I may write more about Christians in government at some later date (though, then again, I may not), but I should carry on with telling you about my extended weekend. Today I paid a lot of bills that had somehow piled up, and wondered a little what I should do about the fact that a lot of post I'm expecting hasn't turned up. Maybe Mr. Post Office will be my friend. This is the end of my diary entry, it was very nice to write to you.
That was a disaster. Should never have put me with these readers. Whose idea was that? Sue’s, I think. Just ridiculous. They’re just these sort of bigoted people who say they used to be blog readers. Ridiculous.
May 6th/7th 2010
Today is polling day, and I cast my vote before work at about 7.45am (since you ask, yes, I did vote Tory, hence today's background). The polls close at 10pm, and from 9.55pm till 6am the BBC is showing its election night coverage - which I intend to watch as much of as I can manage. Not only that, but I'm going to try something new on this page, and give you my live-ish thoughts throughout the night - so if you're watching too, you'll be able to read my periodic updates on this page (though you may need to clear your cache occasionally). Obviously I welcome your comments, as ever, so you can email me through the link above (email@example.com). Apologies for not mentioning this a few days ago, but I only thought of it while walking home from work...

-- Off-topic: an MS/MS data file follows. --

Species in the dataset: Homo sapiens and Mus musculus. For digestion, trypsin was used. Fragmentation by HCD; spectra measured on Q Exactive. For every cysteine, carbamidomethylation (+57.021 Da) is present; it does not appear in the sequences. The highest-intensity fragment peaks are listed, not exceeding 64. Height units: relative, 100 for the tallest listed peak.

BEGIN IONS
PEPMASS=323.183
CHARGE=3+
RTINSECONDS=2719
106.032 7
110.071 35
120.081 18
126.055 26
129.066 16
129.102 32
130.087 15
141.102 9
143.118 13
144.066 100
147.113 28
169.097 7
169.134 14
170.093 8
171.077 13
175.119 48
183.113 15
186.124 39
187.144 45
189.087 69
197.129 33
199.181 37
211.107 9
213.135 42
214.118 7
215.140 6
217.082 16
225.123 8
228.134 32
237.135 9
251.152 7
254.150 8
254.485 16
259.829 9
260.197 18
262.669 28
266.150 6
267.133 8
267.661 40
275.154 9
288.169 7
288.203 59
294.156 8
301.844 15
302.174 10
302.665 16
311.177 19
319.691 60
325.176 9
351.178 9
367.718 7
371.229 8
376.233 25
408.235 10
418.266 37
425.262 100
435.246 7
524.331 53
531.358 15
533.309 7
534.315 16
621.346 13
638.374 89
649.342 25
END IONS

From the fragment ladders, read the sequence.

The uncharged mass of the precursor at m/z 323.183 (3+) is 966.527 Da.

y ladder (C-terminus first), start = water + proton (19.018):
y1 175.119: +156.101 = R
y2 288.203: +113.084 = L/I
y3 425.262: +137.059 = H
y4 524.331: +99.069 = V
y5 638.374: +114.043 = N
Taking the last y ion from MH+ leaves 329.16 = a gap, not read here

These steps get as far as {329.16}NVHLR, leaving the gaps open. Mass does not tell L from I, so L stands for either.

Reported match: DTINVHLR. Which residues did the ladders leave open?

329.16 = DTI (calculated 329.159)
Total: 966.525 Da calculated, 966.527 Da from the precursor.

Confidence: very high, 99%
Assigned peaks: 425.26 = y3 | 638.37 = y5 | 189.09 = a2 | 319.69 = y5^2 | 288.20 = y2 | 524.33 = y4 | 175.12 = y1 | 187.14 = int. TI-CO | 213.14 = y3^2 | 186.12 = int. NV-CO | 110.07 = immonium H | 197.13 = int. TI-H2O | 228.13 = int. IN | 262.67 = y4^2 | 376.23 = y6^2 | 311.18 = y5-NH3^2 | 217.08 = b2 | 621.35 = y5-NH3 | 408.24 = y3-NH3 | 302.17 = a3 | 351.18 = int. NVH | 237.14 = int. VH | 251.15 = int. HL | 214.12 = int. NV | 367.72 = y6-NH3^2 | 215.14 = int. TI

5.44pm - in order to be wide awake for as long as possible throughout the coverage, I'm going to try and get a couple of hours' sleep now. I'll be back when I'm awake, and I think I can promise that I will be raring to go.
9.52pm - we're very close to kick-off, and I'm eating a peanut butter sandwich. Yum. I've got the TV on BBC 2, as I don't want the end of Outnumbered spoilt for me on BBC 1, but it's going to be time to switch back soon. No sign of Matt yet.
9.57pm - BBC is using virtual paving slabs to the door of No. 10. Can Cameron 'pave his way' to leadership? Only Jeremy Vine and his CGI can tell us. But Jeremy Paxman has a 'naughty step.' The first bad news of the day is that Piers Morgan is first on the list of people speaking to Andrew Neil.
10.00pm - Big Ben strikes! The exit poll is in as a hung parliament, Tories short by 19 seats - and Lib Dems losing seats! I should come out now and say that I predict a very narrow Conservative victory.